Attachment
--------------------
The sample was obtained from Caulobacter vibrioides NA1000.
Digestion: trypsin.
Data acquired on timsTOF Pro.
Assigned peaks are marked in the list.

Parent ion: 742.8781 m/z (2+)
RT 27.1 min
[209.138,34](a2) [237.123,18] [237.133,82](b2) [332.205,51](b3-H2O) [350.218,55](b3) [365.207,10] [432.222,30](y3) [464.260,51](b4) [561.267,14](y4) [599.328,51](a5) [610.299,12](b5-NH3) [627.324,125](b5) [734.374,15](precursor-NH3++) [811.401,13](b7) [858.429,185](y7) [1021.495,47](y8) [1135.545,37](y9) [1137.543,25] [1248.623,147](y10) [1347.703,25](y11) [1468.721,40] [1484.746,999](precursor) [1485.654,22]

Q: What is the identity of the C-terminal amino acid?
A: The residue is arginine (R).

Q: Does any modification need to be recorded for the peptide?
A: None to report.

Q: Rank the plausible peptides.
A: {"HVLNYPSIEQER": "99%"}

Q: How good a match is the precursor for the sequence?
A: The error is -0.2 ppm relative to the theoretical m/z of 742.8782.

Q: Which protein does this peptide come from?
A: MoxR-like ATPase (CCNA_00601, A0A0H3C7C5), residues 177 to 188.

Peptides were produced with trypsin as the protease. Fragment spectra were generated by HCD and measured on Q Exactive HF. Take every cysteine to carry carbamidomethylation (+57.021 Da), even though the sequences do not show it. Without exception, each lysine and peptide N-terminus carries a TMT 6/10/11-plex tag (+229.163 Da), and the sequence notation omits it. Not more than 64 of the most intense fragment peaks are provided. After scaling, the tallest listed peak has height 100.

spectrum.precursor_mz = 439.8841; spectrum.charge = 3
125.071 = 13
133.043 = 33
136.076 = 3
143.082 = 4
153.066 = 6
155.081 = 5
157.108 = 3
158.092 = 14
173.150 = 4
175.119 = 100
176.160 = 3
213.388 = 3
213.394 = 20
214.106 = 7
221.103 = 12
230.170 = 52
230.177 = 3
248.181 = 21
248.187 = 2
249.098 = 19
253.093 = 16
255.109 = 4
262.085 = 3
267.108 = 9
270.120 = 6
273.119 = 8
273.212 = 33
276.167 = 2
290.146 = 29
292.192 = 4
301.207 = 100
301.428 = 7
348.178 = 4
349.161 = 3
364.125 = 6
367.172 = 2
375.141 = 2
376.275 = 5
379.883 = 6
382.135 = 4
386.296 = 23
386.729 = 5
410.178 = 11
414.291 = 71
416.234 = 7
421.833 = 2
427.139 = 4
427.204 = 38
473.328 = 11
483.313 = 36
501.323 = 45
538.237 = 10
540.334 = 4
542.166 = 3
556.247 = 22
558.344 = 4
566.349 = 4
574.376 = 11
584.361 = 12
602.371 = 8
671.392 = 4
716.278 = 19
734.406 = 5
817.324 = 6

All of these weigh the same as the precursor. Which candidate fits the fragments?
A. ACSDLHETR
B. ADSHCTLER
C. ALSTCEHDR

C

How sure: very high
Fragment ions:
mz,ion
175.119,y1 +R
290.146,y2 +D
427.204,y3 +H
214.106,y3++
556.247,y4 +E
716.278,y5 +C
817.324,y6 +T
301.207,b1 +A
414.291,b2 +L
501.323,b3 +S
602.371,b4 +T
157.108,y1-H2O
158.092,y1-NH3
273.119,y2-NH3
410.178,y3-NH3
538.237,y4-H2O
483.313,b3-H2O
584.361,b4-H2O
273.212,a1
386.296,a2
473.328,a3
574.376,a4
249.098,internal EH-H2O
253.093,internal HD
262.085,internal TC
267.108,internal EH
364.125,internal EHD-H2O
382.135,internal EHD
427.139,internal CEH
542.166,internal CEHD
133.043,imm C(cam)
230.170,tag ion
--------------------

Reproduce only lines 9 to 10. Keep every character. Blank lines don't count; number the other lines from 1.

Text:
A: The residue is arginine (R).

Q: Does any modification need to be recorded for the peptide?